United's Welsh Dragons
As Wales and England meet, we look at the United men who've played for the principality through the years...
Ryan Giggs' international retirement means that United's connections with Wales' senior side are, for now, consigned to the past.
The evergreen winger tops our list of Welsh Reds but before we look at the stellar quintet in more detail, there are plenty of their compatriots deserving of honourable mentions. Alan Davies won 13 Welsh caps, his first coming soon after he played in the 1983 FA Cup final, while namesakes Simon Davies and Ron Davies made one Wales appearance apiece during their United careers in the 1990s and 1970s respectively.
Brothers Jack and Roger Doughty were among Newton Heath’s Welsh internationals while pre-war United representatives included Harry Thomas, Tom Jones and Jack Warner. Cardiff-born striker Colin Webster played in the 1958 World Cup after appearing in the FA Cup final for United earlier that year, while Graham Moore won two caps whilst at Old Trafford in the 1960s.
Robbie Savage made all of his 39 international appearances after leaving United and it’s worth remembering Jimmy Murphy actually combined his assistant manager duties at Old Trafford with an eight-year stint in charge of Wales, including their only World Cup finals campaign in 1958.
With Giggs now concentrating on his domestic career, it’s left to 17-year-old Tom Lawrence to carry the torch with the Wales Under-21s.
Ryan Giggs (1991-2007 – 64 caps / 12 goals)
While the Reds legend is arguably the greatest-ever player from Wales, it’s fair to say his best moments have been at club level. However, he was his country's youngest ever player against Germany in 1991 and was absolutely outstanding in his second game against Belgium. It was nine years before he played in a friendly but his commitment to the cause was unquestioned when Wales almost reached the 1994 World Cup finals, only to lose to Romania after Paul Bodin's costly penalty miss. After his country again came close to qualifying for a major tournament in 2004, he retired from international duty in 2007 to help prolong his club career.
Mark Hughes (1984-1999 – 72/16)
Sparky’s warrior-like qualities helped him become a key figure for the Wales team, in which he formed a devastating partnership with Ian Rush. The winning goal on his debut against England in 1984 quickly endeared himself to the Welsh faithful and it was obvious he would be a stalwart for many years. One extraordinary scissor-kick against Spain always springs to mind when thinking of his international highlights, one of his 16 international goals. Hughes also coached Wales from 1999 to 2004 and revived their fortunes, only for Russia to end their Euro 2004 qualifying hopes in the play-offs.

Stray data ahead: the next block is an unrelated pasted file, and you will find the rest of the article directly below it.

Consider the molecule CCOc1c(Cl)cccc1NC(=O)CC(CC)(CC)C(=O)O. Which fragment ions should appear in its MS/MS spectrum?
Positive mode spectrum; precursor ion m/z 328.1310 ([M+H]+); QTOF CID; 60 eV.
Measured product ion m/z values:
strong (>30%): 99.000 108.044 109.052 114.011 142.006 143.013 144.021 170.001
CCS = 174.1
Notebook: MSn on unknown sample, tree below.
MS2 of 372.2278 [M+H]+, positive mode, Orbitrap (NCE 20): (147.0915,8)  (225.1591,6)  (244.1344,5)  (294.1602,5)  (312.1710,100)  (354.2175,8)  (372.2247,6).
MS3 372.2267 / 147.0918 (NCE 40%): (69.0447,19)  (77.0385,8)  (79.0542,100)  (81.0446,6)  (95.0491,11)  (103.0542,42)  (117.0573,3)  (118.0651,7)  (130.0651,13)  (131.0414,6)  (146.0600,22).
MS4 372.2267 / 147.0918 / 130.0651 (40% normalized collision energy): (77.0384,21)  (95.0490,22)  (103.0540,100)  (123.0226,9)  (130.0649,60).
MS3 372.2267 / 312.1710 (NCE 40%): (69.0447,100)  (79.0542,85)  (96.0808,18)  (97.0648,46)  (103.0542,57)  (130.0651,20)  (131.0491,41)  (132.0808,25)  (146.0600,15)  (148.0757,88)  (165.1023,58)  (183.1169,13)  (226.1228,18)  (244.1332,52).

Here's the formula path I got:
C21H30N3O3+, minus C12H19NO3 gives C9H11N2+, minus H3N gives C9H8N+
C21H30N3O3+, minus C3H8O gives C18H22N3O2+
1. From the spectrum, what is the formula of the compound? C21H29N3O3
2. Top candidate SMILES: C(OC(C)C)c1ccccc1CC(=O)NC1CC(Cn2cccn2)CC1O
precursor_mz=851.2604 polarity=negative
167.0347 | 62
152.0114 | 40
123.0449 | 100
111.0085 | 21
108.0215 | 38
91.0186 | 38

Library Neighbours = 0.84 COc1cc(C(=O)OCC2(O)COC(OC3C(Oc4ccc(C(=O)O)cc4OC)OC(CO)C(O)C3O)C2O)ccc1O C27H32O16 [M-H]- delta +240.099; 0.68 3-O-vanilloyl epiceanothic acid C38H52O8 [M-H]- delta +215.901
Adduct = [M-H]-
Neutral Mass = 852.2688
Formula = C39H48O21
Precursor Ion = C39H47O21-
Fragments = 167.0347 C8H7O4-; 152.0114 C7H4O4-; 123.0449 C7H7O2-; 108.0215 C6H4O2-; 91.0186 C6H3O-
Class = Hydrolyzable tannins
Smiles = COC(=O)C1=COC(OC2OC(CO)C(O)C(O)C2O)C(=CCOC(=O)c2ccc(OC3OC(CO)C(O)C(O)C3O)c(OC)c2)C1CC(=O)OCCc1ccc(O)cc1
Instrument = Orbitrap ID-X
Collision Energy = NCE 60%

Billy Meredith (1895-1920 – 48/11)
Star of probably the first great United side, the wiry winger made his international bow way back in 1895 against Ireland. Incredibly, ‘Old Skinny’ did not earn his final cap until 1920 as he turned out in a sweet victory against England at the ripe old age of 45 years and eight months, becoming the oldest international of all time. The former Manchester City man won two league titles with United as well as the club's first-ever FA Cup in 1909.
Mickey Thomas (1976-1986 – 51/4)
The Colwyn Bay-born winger was a shrewd signing in 1978 from Wrexham – the club he ended his career with. A hard-working wide man who was able to supply inviting crosses, he did well under Dave Sexton but was sold to Everton in 1981. Although he won over half-a-century of caps for Wales, his most memorable moment came when scoring against England in the famous 4-1 victory in 1980. At the age of 37, he wrote himself into FA Cup folklore with a spectacular strike as Wrexham knocked out Arsenal.
Clayton Blackmore (1985-1998 – 39/1)
Known for his versatility and venomous shooting, he made 39 appearances for Wales between 1985 and 1997. An integral part of the side, his only goal came in the 6-0 win against Faroe Islands in a World Cup qualifier in 1992 when he smashed home an intelligent pass by Ryan Giggs. He became part of Mark Hughes’ coaching team in order to extend his association with his country after winning numerous trophies with United.